“Our school community really relies on one another, and the first time we managed to get a small group together in a video conference, we cried,” says Donna Lesperance, Skills Plus Facilitator with John Howard Society of Ottawa. “It was such a relief to be together again. Any face-to-face time, whether via video or from a distance, does wonders for student motivation.”

Reaching learners without technology

Lesperance says it hasn’t been easy getting in touch with all students, as many of them don’t have working telephone numbers. She says they initially contacted them through handwritten letters in order to stay connected and check in on their mental health, as well as their literacy needs.

It wasn’t until they started leveraging social media that they were really able to connect with their students.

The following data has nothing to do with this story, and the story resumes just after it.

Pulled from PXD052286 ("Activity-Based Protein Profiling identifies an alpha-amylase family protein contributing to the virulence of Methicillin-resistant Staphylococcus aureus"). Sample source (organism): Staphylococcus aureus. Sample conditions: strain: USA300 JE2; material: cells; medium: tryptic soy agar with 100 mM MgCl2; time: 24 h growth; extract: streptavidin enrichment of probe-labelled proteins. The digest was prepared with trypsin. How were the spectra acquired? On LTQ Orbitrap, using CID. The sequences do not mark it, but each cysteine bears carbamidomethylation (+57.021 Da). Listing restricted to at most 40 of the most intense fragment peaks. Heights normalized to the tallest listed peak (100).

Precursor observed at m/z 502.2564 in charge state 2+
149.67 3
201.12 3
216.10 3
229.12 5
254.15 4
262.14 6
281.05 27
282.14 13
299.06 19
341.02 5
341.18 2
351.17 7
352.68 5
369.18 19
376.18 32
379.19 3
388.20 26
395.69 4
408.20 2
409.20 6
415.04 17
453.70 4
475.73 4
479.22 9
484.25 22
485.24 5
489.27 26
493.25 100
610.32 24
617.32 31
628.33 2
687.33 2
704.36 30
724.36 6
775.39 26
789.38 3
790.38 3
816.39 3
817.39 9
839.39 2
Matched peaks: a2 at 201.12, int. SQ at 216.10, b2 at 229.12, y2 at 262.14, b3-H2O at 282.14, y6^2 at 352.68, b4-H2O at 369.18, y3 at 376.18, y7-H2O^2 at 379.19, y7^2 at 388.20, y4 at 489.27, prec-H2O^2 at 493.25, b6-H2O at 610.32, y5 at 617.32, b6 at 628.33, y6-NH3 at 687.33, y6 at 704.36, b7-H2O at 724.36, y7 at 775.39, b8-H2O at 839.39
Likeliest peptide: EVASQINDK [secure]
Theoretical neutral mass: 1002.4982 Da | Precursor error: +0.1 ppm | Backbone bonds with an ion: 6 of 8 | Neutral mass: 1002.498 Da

“Ultimately, when we set up a professional Facebook account, we were able to get in touch with a significant number of the group, especially those who struggle with other aspects of technology. As time has gone on, more students have gained access to technology, so contact has become easier.”

Chung at Centre for Family Literacy agrees that remote delivery, while it has its perks, is a challenge when reaching vulnerable populations or those without the digital literacy skills to take part.

“We surveyed our learners, volunteers and families at the beginning of the pilot program, and we realized that even if people did have access to technology or internet, they didn’t necessarily have the technical ability to do what we were asking.”

Digital literacy skills have become extremely important in the last few months. The pandemic has proven that those without the appropriate digital skills suffer greatly when forced to stay home and physically distance from friends and families. Lacking digital literacy skills can make it difficult for people to complete tasks online, such as ordering food, therefore putting people at risk simply by heading to the grocery store.